The world's first commercial wave-power station is located on the SW coast of the Rhinns of Islay, a quarter-mile (0.5 km) west northwest of Claddach and a mile (1.5 km) northwest of Portnahaven. Commissioned in November 2000, following two years under construction, this prototype station clings to the rocks in a small cove and is known as LIMPET (Land Installed Marine Power Energy Transmitter). The project was developed by Wavegen in conjunction with the Environmental Engineering Research Centre at Queen's University Belfast. The site was chosen owing to its exposed nature, with sizeable waves, yet a low tidal range. The station has a theoretical output of 500 kW of power, generated by harnessing an oscillating water column to drive air back and forth through a pair of contra-rotating pneumatic turbines. The water enters a three-chamber collector, which represents the seaward face of the structure, and then compresses air through the turbines which are 2.6m (8½ feet) in diameter and rotating at 1050 rpm.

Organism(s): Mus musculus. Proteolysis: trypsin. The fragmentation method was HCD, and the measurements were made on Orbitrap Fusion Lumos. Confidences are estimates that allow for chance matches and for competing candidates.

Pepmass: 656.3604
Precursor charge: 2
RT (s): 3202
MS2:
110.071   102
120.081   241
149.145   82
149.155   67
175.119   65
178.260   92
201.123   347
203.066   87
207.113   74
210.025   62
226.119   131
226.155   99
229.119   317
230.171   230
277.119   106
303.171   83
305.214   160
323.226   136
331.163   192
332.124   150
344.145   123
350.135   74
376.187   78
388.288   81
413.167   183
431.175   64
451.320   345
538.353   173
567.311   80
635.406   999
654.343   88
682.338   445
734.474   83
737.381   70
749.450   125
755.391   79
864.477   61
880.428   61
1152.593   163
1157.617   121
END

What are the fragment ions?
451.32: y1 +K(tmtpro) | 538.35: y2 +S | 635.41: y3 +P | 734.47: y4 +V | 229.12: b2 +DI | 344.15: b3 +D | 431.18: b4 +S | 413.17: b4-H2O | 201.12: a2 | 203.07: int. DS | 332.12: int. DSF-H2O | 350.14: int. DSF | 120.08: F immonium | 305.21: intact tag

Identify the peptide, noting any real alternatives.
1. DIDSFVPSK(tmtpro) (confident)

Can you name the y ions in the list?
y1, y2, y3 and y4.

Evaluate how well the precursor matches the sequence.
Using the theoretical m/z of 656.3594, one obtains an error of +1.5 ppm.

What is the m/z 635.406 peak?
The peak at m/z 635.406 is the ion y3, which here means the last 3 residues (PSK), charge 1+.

The station is remotely operated, with data collected to assess the cost-benefits of the system, comparing actual output with values predicted from models. Although the prototype has been shown to be robust and reliable, several problems have been identified; the station functions at just 20% of its installed capacity for much of the year due to the geometry of the site. In addition, the large waves made construction difficult and building costs were significant due to the need to manufacture specific components on-site, whereas future projects could reduce capital costs by making use of prefabricated elements.